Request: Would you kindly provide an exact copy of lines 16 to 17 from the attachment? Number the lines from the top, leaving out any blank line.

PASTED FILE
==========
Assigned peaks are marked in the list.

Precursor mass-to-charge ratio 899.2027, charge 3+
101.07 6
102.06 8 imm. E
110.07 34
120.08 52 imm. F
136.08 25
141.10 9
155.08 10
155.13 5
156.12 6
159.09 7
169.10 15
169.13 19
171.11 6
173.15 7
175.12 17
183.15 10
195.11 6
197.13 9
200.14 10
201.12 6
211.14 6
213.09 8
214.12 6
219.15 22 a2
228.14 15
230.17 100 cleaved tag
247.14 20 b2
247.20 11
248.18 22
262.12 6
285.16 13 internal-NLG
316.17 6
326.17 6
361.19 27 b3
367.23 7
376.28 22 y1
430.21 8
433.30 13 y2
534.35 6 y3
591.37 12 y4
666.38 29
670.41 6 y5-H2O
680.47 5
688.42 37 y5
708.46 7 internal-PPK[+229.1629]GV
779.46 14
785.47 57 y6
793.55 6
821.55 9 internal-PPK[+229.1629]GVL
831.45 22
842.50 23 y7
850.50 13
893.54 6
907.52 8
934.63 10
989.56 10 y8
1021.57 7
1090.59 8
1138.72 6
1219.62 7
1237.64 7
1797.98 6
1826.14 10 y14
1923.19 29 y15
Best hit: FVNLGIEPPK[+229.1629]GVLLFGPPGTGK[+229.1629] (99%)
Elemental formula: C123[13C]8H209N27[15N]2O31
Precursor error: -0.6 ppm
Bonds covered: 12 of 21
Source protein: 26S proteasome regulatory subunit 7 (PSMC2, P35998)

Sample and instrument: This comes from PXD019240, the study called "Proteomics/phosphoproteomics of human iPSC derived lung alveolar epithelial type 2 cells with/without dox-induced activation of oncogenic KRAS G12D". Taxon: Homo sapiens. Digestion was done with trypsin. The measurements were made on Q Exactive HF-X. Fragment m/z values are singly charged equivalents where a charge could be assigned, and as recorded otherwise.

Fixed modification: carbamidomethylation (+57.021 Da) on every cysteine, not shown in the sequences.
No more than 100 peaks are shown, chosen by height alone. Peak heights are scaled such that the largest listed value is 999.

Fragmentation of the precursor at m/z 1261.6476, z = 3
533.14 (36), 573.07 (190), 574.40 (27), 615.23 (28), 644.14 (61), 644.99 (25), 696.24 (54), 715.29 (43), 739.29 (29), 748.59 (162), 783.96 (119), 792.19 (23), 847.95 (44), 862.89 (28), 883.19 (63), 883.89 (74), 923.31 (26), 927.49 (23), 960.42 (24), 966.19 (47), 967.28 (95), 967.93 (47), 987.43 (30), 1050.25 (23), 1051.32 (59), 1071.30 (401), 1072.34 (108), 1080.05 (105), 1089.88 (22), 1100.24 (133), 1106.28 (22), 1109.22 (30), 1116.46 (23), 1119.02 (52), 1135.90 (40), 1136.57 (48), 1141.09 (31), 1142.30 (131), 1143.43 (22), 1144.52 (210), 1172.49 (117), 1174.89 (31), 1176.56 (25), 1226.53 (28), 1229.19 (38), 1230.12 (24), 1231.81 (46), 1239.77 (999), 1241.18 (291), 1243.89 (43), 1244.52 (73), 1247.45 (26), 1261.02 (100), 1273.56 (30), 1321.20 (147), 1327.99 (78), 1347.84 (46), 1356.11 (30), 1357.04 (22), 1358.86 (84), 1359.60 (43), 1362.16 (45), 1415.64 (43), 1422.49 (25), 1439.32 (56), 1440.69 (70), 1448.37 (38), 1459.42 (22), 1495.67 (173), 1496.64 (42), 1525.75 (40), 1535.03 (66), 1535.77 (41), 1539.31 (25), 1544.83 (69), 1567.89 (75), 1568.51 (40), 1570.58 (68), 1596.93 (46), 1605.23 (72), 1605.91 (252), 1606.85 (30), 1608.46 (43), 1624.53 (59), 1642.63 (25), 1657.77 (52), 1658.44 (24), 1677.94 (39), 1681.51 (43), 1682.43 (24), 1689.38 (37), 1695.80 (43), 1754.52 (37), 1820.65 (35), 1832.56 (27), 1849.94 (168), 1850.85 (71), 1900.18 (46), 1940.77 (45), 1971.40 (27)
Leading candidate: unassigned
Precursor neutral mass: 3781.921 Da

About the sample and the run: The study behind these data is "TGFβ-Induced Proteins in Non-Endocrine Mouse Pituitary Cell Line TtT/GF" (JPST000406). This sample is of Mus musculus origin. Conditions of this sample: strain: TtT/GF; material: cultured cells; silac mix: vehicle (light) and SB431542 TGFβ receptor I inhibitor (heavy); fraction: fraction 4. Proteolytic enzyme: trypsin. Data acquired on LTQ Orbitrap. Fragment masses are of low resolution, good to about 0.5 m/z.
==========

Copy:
173.15 7
175.12 17